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St Brigid of Sweden

We in Ireland are proud of our two famous Patron Saints, Patrick and of course Brigid, who is also known as “the Mary of the Gaels”. Until quite recently, I am ashamed to admit, I did not know that there is another saint of the same name, Brigid of Sweden. We celebrate her Feast Day on July 23rd.

Brigid was born in 1303, the daughter of Berger Presson, the rich governor of Upland, and his second wife, Ingelbard Bengstotter.  Her father used his riches generously and worked for the just and fair treatment of all people. His was an example she would faithfully follow.   When she was twelve her mother died, and she was raised by an aunt at Aspenas.

As was the custom of the times she was married two years later to a Swedish prince, Ulf Gugmarsson.  For twenty-eight years she oversaw the houses on his estates. She became known for her works of charity, particularly towards unwed mothers and their children. The marriage was a happy one and produced eight children of her own, one of whom, Catherine, was destined to become a saint, like her mother.

Courtier and Pilgrim

In 1335, Brigid was summoned to court to be the principal lady-in-waiting to Queen Blanche, wife of King Magnus II.   It was here that she began to experience supernatural revelations and tried to reform what she saw as the lax sexual morals of the royal duo.  Although the king and queen respected her, they didn’t change their lifestyles and the courtiers gossiped about her.

In 1340 after the death of her youngest son, Brigid made a pilgrimage to the shrine of St Olaf in Norway and then went to the shrine of St James at Compostela in Spain. Her husband died in 1344 when they were visiting the Cistercian monastery at Alvostra and Brigid remained there for some time afterward experiencing many spiritual graces in visions and revelations.

Founded a Monastery

Having recovered from her husband’s death, and now clearer about what she should do, she founded a monastery in 1346 at Vadstena on Lake Vattern for sixty nuns and twenty-five monks, who lived in separate enclosures but shared the same church.

All superfluous income was given to the poor; luxurious buildings were forbidden, but all the inmates could have as many books for study as they wished.  In temporal matters the abbess was supreme but in spiritual ones the monks.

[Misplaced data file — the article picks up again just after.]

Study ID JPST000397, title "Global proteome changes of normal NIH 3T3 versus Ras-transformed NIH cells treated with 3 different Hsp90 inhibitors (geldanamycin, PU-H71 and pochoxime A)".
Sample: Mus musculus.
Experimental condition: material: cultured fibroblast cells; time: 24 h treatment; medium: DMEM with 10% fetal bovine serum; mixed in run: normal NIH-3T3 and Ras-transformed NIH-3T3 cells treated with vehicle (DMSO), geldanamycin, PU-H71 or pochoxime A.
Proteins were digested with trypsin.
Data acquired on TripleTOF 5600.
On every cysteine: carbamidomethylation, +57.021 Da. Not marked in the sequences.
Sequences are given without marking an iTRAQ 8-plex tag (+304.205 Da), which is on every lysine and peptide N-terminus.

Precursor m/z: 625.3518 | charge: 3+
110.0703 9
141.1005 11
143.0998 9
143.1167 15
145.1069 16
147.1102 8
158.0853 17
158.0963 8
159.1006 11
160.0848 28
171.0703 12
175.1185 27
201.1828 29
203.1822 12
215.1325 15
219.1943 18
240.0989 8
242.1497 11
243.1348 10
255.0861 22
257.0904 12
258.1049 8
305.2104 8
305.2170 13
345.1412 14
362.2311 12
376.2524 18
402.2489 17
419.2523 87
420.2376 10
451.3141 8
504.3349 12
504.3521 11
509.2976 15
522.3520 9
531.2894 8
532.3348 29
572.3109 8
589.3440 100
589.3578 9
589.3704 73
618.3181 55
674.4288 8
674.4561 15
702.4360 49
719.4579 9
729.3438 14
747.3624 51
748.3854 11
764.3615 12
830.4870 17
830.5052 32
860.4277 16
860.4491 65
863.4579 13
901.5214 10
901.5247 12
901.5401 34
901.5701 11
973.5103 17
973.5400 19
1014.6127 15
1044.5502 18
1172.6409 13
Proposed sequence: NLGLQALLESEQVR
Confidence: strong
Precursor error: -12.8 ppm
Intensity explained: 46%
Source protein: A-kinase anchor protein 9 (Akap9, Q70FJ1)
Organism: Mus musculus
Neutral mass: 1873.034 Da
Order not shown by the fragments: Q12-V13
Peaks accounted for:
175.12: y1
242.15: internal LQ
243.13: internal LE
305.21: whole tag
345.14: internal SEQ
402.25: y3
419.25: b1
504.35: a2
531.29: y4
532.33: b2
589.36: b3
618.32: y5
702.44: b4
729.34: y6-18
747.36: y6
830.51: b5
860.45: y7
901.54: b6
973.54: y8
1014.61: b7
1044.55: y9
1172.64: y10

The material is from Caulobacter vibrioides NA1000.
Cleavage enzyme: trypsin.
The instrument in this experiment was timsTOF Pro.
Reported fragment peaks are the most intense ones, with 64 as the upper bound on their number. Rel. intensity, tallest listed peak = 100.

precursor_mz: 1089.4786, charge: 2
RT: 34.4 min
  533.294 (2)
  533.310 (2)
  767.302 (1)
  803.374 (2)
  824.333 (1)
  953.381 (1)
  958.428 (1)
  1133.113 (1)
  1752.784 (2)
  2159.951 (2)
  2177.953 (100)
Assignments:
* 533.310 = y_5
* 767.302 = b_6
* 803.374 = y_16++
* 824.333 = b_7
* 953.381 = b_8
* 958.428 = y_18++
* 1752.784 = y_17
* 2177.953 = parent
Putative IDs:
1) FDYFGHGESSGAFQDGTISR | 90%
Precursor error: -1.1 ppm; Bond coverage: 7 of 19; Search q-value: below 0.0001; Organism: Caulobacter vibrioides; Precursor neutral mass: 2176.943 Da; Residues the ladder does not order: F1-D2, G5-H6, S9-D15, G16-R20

In founding the monastery of Wadstena, Sweden, and the Order of the Most Holy Trinity, the Brigittines, Brigid established the intellectual center of the nation in that era.

Moves to Rome

In 1349, Brigid went to Rome to obtain approval for her Order, as well as the jubilee indulgence of 1350.   There she found a city in a sorry condition.  In addition to the ancient Roman ruins and the ruins of earlier Christianity, there was a new scene of devastation caused by an earthquake in 1348 and signs of the Black Death.

Worse, two feuding families the Colonni and the Orsini kept the city which the popes had abandoned, in a state of constant civil turmoil.  All the Papal States had become the fiefdoms of petty warlords.  Violence, crime, simony, nepotism, and a general sense of decay all contributed to Brigid’s decision to remain, in the hope of inaugurating reforms.

Taking up residence in a cardinal’s palace but living according to the austere Brigittine rule she had written, she continued to receive messages from saints and angels.  Pope Urban V approved the constitutions of the Brigittines in 1370.

Last Efforts, Death and Canonization

Brigid never returned to Sweden but spent the rest of her life visiting shrines and serving the poor and the sick.

She tried to dissuade King Magnus from a so-called crusade against the pagans of Estonia and Latvia; like other visionaries, she also warned Pope Clement VI to return to Rome from Avignon and to make peace between England and France.   Threats of punishment for persistent wrongdoing feature fairly prominently in her writings.

During a pilgrimage to the Holy Land, her son Charles came down with a fever and died.  Brigid continued her pilgrimage and returned to Rome where she died in 1372.  She died there I on July 23, 1373, and her remains were transferred to Wadstena by St Catherine, her daughter.  She was canonized in 1391 and was made patroness of Sweden.

Pope Saint John Paul II named her co-patron saint of all Europe along with St Catherine of Siena and St Teresa Benedicta of the Cross (Edith Stein).

“Blessed may you be, my Lord Jesus Christ.  You redeemed our souls with your precious blood and most holy death, and in your mercy, you led them from exile back to eternal life.”

(St Brigid of Sweden)

Written by Marie – Therese Cryan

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